As North America continues to grasp the mistake of cannabis prohibition and watches with excitement as economically vibrant dispensaries pop-up on street corners, it’s easy to forget that much of the world population still relies on drug dealers to distribute the local supply of marijuana to the people.
Being a dealer in the black market pot business can be a quick way to make money, a dangerous undertaking, and usually a mixture of both.
One of the places that marijuana is incredibly prevalent and dealers are still a necessity is in the Caribbean and Central America. These tropical destinations are seen as an oasis by those of us who normally reside in the cold concrete jungles of the Western world. With the influx of tourists and locals looking to unwind with some good chiba, the life of a dealer is hectic, but always interesting.
Marijuana.com caught up with a cannabis peddler in Costa Rica who was kind enough to (anonymously) tell us what it’s like to deal in paradise.
What does the average day look like for a cannabis dealer in Costa Rica?
I wake up and smoke. Then I see who needs what, how much I have and where I can get more. I then contact my supplier to get more. Then I eat, smoke and go deliver the goods. If I need money, I hustle to sell more.
Do you get marijuana from a number of growers or just one?
It’s good to stick to one but I have options. I work with the ones who give the best deals. It’s all about loyalty and making money.
Is it usually outdoor or indoor grown weed?
Mostly indoor. It’s called Creepy Cali weed, but it depends on the supplier. The dealers that sell “Jamaiquina” are grown outdoors in Jamaica. The shitty weed is called caca de mono, also brought in from Jamaica. It’s mixed with monkey poop to bring it here. With “Jamaiquina” you don’t make much money, you just get a free supply for yourself.
What strains are normally available in Costa Rica?
The three kinds of Jamaican weed are always available. For Creepy, you can usually find the strains White Russian, Moby Dick and Blue Dream — the hardest strains to find are Diesels — Girl Scout Cookies and skunks are very easy to get too.
Have you ever been bothered by the police or do they leave you alone?
If you don’t have more than half an ounce on you, they leave you alone. If you are a well-known dealer, they have their eye on you. The dealers that go to the corner to sell are the ones the police know about the most. I don’t go to the corners.
Why do you do this for a living?
I do this to get my stash for free. I’m my own boss, nobody tells me what to do.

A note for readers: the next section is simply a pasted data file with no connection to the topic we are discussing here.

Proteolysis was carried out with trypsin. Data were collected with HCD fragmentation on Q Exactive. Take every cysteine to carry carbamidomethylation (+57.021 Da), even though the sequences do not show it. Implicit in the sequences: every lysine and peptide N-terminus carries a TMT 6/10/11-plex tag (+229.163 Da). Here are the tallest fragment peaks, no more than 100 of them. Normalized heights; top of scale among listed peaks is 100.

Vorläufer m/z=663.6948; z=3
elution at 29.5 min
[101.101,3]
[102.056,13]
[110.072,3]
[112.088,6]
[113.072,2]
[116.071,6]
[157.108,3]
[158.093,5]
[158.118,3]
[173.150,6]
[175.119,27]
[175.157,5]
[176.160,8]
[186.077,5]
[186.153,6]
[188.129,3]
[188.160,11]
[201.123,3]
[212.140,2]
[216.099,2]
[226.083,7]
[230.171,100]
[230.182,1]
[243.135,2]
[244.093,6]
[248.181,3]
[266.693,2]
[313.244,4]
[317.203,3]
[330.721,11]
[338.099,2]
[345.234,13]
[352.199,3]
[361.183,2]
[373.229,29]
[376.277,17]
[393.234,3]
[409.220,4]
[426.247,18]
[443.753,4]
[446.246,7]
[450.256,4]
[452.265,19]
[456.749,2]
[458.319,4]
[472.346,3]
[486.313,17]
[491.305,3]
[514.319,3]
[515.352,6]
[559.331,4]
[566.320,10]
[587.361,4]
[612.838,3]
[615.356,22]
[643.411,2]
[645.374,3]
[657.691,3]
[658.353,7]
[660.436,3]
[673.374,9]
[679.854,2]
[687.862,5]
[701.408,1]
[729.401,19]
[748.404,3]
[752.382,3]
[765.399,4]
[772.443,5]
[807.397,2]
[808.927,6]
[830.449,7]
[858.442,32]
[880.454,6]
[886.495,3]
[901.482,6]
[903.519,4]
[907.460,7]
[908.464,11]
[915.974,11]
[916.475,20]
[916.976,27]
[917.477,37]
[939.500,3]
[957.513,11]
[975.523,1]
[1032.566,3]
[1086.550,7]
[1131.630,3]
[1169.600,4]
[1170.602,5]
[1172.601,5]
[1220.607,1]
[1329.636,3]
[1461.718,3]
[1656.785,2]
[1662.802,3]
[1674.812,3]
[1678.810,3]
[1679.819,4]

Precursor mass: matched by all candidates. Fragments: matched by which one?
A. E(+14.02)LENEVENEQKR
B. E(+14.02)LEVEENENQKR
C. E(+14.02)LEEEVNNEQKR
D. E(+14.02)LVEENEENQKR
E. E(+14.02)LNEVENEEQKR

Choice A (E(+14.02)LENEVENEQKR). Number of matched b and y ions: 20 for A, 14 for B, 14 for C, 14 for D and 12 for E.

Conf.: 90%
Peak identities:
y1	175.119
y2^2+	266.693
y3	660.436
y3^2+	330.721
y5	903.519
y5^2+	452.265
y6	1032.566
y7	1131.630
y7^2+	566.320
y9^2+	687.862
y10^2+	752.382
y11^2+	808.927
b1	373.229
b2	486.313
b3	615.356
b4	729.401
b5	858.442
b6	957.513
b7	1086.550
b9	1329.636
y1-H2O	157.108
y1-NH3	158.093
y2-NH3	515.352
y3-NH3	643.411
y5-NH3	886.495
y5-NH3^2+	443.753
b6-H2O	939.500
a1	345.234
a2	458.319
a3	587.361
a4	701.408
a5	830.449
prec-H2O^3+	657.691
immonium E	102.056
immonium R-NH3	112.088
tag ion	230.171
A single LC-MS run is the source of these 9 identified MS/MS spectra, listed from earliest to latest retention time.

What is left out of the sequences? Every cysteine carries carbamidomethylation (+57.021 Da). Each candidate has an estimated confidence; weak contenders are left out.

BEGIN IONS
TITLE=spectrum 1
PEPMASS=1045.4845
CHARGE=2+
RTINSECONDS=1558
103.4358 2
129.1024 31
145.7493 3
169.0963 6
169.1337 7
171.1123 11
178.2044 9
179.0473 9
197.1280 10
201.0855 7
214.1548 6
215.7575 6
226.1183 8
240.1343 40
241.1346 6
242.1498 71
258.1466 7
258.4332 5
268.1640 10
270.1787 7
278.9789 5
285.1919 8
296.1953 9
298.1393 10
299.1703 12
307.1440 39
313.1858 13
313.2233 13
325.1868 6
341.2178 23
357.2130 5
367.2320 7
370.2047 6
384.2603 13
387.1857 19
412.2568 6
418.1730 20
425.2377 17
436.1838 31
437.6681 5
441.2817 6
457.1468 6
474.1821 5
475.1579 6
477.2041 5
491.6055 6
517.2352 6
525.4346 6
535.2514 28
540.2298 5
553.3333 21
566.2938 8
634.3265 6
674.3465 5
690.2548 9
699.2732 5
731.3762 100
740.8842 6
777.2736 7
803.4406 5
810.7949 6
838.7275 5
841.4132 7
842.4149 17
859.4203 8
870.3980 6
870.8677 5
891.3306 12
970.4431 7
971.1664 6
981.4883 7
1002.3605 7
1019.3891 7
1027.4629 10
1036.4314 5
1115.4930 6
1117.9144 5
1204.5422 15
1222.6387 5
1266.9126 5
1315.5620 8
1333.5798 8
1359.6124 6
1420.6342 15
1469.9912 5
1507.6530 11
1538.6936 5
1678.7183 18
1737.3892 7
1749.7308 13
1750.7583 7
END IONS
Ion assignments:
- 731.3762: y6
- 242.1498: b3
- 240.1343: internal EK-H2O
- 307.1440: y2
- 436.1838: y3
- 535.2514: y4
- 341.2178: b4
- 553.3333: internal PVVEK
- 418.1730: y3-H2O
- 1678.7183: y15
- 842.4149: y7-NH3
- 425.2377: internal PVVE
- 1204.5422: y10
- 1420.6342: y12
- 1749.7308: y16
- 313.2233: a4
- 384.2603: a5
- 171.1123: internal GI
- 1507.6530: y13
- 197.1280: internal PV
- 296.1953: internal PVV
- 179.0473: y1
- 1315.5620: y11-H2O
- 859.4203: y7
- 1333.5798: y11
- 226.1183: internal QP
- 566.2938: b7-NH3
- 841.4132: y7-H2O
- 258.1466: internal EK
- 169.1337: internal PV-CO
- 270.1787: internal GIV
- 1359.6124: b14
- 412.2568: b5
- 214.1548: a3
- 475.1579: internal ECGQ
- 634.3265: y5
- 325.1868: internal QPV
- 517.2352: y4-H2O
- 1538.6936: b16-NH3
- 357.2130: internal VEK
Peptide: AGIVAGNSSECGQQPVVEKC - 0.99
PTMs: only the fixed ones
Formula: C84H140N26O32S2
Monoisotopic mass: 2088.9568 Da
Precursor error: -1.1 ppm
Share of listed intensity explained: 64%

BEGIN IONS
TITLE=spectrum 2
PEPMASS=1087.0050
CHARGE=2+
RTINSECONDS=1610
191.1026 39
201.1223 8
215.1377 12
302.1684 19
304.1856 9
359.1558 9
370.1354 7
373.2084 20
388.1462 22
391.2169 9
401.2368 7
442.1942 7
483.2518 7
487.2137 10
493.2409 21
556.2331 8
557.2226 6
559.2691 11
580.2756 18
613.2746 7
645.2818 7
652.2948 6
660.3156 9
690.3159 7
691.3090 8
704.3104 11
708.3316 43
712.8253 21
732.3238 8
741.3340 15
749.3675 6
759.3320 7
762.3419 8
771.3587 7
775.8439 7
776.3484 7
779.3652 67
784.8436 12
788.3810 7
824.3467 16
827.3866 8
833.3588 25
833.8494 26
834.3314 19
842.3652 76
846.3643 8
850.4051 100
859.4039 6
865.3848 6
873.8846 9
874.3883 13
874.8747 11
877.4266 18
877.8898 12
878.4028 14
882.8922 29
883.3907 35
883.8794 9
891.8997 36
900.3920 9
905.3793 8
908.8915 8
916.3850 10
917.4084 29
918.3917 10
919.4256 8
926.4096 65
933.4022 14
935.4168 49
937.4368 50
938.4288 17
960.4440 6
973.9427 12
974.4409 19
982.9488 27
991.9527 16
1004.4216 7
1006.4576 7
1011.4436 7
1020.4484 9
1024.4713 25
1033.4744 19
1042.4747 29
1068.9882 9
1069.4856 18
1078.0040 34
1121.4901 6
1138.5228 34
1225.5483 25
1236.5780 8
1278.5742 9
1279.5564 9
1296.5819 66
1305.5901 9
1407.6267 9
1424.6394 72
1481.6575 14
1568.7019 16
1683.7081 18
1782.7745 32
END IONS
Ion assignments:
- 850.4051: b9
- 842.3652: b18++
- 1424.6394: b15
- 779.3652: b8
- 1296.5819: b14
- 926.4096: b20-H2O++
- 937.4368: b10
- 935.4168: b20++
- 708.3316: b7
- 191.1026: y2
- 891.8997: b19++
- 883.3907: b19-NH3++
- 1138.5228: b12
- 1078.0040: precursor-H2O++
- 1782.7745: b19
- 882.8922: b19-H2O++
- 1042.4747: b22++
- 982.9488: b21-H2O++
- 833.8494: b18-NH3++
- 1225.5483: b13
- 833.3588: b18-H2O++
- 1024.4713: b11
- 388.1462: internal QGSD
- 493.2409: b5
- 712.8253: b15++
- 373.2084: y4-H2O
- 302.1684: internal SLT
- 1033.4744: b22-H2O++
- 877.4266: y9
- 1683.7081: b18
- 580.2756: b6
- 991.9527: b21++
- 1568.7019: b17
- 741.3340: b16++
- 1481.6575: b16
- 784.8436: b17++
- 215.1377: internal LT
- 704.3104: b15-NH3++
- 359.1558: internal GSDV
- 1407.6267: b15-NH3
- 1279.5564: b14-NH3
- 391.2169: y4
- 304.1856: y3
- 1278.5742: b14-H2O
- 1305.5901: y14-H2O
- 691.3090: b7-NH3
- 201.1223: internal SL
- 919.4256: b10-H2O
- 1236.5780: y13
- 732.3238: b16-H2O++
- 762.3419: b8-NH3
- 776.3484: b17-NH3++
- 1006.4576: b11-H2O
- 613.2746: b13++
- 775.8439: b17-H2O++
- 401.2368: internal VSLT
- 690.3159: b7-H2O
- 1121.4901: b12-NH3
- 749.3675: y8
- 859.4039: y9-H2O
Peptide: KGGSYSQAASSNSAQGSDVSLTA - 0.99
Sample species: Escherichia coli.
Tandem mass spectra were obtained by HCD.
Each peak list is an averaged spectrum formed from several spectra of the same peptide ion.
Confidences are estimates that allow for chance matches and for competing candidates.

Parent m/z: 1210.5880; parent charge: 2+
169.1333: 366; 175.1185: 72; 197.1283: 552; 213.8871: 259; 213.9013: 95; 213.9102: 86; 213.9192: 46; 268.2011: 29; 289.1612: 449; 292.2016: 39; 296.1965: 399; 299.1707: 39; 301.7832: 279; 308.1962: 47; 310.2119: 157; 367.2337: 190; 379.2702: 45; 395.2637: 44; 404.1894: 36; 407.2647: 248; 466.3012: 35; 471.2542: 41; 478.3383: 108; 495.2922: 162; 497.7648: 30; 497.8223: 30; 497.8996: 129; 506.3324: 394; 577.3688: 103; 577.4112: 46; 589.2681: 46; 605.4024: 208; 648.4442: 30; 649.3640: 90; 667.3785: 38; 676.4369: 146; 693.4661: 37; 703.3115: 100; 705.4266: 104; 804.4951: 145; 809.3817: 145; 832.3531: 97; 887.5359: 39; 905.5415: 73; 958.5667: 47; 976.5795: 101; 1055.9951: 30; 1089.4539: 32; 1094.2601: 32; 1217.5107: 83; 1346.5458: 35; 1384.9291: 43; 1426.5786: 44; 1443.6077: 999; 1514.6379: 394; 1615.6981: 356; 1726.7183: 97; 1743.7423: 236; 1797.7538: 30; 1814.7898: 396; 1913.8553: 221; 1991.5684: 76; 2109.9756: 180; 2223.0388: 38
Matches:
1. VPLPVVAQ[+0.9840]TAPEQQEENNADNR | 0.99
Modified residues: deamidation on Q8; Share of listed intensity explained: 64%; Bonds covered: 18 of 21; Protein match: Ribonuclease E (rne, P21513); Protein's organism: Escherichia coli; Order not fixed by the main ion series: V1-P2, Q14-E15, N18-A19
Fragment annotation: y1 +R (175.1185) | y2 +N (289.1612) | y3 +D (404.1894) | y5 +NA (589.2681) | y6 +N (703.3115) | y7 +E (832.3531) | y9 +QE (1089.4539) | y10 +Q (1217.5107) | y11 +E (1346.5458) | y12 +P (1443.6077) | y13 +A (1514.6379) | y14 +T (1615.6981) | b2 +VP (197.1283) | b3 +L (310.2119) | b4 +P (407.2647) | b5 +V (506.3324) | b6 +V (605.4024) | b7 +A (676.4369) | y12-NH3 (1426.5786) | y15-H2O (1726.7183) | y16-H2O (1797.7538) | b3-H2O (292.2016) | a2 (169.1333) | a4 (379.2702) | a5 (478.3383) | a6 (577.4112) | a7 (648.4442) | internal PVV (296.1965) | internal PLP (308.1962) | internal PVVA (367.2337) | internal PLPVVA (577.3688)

You can also make a lot of money if you’re organized and you can smoke weed all day. It gives you an open window to live a lifestyle that not everybody can live.
But it’s always risky. You never know if the police are on your phone, know what you are doing and who you’re messing with.
What’s your biggest challenge as a weed dealer?
Not smoking all my stash and being organized with the stash; most dealers are addicted to what they sell and that’s where they fuck up.
Can you tell me an interesting story that has happened in the process of doing your job?
I was trying to get my hands on a pound of good weed. [I was offered] $4,000 to sell it to some clients who I hosted an event for.
My client wanted to go to the supplier’s place to see when he weighed it, so that it was the right amount and no supplier I knew was into that.
When I found a supplier who would do the deal, we went to the dealer’s place and parked the car in front of the house. [The client, the driver and I] got out of the car and the driver was the last to walk in the front door of the house. He had a backpack, which I thought was for the marijuana.
When we got inside, the driver pulled out a shotgun and robbed the supplier of all the shit in his house, including the weed, liquor, PlayStation, phones, money, and some laptops. They drove off and the supplier thought I had set him up but I didn’t. We told him it wasn’t like that and we’d pay him for the weed he stole, which was $4,000.
We took a lot of time paying in little amounts, but nothing that came close to covering the debt. So I had to hide and try to talk to them to meet up and work it out. We met up and I let them know that I was not going to the police and that I was going to take care of the debt with the condition they didn’t come after me or my family.
Four months after that, the guy I owed the debt to got tired of waiting and gave me a week to find the money. One week later I get a call from my friend asking me to come to a park near his house to meet up with some guys. When I got there, there were two hitmen waiting. They knew everything about my life, my family, my house, my work. They charged an extra $2,000 more to my debt and gave me two weeks to pay it off, so $6,000 now.
We tried to get the money from everybody. I called a guy in prison who owns half the ghetto, but no one would help us so I turned to my wealthy father-in-law. He helped me with half the amount and told me he would put me on a bus or plane next day after the payment. I told him yes but I knew I wouldn’t leave.
We paid [the hitmen] the half and gave them merchandise worth the other half. They let us pay it off and go. I moved away a little while later.
Costa Rica is thankfully one of the forward-thinking countries of the world that realizes violence and crime like this are born from decades of failed drug policy.
Photo courtesy of Isaac Villalta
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